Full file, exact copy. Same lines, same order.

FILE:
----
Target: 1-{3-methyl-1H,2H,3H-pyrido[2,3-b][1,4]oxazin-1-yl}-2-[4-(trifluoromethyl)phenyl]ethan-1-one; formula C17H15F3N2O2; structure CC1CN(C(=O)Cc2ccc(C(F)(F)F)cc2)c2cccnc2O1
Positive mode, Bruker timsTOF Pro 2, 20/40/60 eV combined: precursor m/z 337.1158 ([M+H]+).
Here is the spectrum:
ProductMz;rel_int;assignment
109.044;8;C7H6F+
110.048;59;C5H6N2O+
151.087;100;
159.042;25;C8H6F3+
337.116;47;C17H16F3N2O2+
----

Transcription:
Target: 1-{3-methyl-1H,2H,3H-pyrido[2,3-b][1,4]oxazin-1-yl}-2-[4-(trifluoromethyl)phenyl]ethan-1-one; formula C17H15F3N2O2; structure CC1CN(C(=O)Cc2ccc(C(F)(F)F)cc2)c2cccnc2O1
Positive mode, Bruker timsTOF Pro 2, 20/40/60 eV combined: precursor m/z 337.1158 ([M+H]+).
Here is the spectrum:
ProductMz;rel_int;assignment
109.044;8;C7H6F+
110.048;59;C5H6N2O+
151.087;100;
159.042;25;C8H6F3+
337.116;47;C17H16F3N2O2+